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Association for Behavior Analysis International

The Association for Behavior Analysis InternationalĀ® (ABAI) is a nonprofit membership organization with the mission to contribute to the well-being of society by developing, enhancing, and supporting the growth and vitality of the science of behavior analysis through research, education, and practice.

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43rd Annual Convention; Denver, CO; 2017

Event Details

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Invited Paper Session #238
CE Offered: PSY/BACB
Behavioral Ephemera
Sunday, May 28, 2017
11:00 AM–11:50 AM
Hyatt Regency, Centennial Ballroom D
Area: EAB
Instruction Level: Intermediate
CE Instructor: William M. Baum, Ph.D.
Chair: Eric S. Murphy (University of Alaska Anchorage)
WILLIAM M. BAUM (University of California, Davis)
Dr. Baum received his BA in psychology from Harvard College in 1961. Originally a biology major, he switched to psychology after taking courses from B. F. Skinner and R. J. Herrnstein in his freshman and sophomore years. He attended Harvard University for graduate study in 1962, where he was supervised by Herrnstein and received his Ph.D. in 1966. He spent the year 1965–66 at Cambridge University, studying ethology at the Sub-Department of Animal Behavior. From 1966 to 1975, he held appointments as post-doctoral fellow, research associate, and assistant professor at Harvard University. He spent two years at the National Institutes of Health Laboratory for Brain, Evolution, and Behavior and then accepted an appointment in psychology at the University of New Hampshire in 1977. He retired from there in 1999. He currently has an appointment as associate researcher at the University of California, Davis and lives in San Francisco. His research concerns choice, molar behavior/environment relations, foraging, cultural evolution, and behaviorism. He is the author of a book, Understanding Behaviorism: Behavior, Culture, and Evolution.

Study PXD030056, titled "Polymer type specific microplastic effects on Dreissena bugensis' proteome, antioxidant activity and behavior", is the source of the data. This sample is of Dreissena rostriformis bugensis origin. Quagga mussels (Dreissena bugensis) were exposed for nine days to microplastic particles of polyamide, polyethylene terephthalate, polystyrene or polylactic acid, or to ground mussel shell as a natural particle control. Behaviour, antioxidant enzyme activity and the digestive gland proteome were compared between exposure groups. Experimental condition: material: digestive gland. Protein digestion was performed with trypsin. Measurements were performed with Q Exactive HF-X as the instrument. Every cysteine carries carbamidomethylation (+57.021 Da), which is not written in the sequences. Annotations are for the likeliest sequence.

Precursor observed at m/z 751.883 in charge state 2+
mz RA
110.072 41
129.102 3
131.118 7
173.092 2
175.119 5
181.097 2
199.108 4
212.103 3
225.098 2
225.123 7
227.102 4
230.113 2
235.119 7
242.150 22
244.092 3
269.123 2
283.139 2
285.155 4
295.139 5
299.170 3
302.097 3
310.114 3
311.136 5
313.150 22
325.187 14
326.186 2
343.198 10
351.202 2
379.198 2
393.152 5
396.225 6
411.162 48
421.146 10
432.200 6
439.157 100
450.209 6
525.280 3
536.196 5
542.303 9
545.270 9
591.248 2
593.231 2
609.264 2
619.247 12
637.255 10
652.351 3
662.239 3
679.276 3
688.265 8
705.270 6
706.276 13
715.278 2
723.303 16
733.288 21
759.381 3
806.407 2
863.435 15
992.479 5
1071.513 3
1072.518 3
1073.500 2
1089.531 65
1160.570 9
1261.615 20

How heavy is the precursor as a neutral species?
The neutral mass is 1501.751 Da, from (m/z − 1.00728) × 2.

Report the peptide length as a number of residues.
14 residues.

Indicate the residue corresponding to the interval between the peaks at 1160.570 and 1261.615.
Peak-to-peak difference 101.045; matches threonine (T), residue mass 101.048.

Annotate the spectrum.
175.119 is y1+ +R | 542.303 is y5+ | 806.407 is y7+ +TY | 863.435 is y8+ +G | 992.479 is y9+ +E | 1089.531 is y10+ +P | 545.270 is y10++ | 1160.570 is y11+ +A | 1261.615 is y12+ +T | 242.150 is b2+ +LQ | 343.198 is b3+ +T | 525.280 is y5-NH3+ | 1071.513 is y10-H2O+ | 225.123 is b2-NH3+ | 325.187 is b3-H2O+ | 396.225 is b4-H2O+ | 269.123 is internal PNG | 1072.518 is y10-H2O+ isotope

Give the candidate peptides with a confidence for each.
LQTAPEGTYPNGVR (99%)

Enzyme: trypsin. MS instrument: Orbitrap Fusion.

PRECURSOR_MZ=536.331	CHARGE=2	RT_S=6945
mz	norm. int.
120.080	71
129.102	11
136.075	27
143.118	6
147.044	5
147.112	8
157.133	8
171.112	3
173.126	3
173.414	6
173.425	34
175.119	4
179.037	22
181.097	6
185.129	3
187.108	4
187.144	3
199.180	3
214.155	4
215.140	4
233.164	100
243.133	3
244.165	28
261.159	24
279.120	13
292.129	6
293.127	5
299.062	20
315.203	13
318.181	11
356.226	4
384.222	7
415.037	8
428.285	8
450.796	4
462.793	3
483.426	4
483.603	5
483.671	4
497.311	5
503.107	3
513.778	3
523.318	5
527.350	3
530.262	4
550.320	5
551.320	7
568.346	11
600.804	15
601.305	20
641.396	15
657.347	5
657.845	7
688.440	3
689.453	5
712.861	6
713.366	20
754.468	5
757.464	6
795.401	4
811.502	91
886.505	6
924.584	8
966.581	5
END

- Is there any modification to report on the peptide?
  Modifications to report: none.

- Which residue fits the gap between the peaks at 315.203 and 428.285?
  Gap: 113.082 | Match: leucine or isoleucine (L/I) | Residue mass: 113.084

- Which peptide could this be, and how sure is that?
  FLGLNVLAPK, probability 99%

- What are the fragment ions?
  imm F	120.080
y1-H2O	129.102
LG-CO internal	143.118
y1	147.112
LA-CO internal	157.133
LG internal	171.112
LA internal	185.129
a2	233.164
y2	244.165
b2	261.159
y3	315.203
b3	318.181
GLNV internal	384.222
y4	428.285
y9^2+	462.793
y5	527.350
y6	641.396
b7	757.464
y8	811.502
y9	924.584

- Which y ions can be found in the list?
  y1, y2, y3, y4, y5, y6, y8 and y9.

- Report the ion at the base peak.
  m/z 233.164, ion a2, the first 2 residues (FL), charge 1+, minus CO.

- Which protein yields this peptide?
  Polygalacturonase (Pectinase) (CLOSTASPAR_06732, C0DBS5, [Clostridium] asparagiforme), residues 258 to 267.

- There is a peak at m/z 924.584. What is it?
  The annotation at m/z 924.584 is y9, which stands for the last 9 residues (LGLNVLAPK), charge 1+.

Abstract: Every species possesses abilities for successfully interacting with its environment. These result from phylogeny. In the laboratory, one may arrange artificial conditions that thwart an organisms abilities. The result may be a phenomenon. With sufficient training, however, the phenomenon may prove to be ephemeral, as the organisms basic abilities reassert themselves. A common ability among animal species is the ability to respond to differences and non-differences in rate of obtaining food. This ability may be thwarted in a variety of ways, but the results tend to be ephemeral. A clear example appears in an experiment that pitted pigeons preference for unimpeded responding against their ability to respond to food rate. In a concurrent-chains procedure, the terminal links were identical variable-interval schedules, but in one terminal link, every response produced a timeout. The duration of the timeout varied, and preference varied with it, but the relation vanished with training, in keeping with the equality of food rate across the two terminal links. Some other examples of phenomena that tend to disappear with sufficient training are behavioral contrast, conditioned reinforcement, and resistance to extinction. These appear to be behavioral ephemera.
Target Audience: Graduate Students and Researchers in Behavior Analysis
Learning Objectives: At the conclusion of the presentation, participants will be able to: (1) state how a species' evolutionary environment determines the problems its members are likely to solve; (2) state the difference between behavioral ephemera and stable behavioral phenomena.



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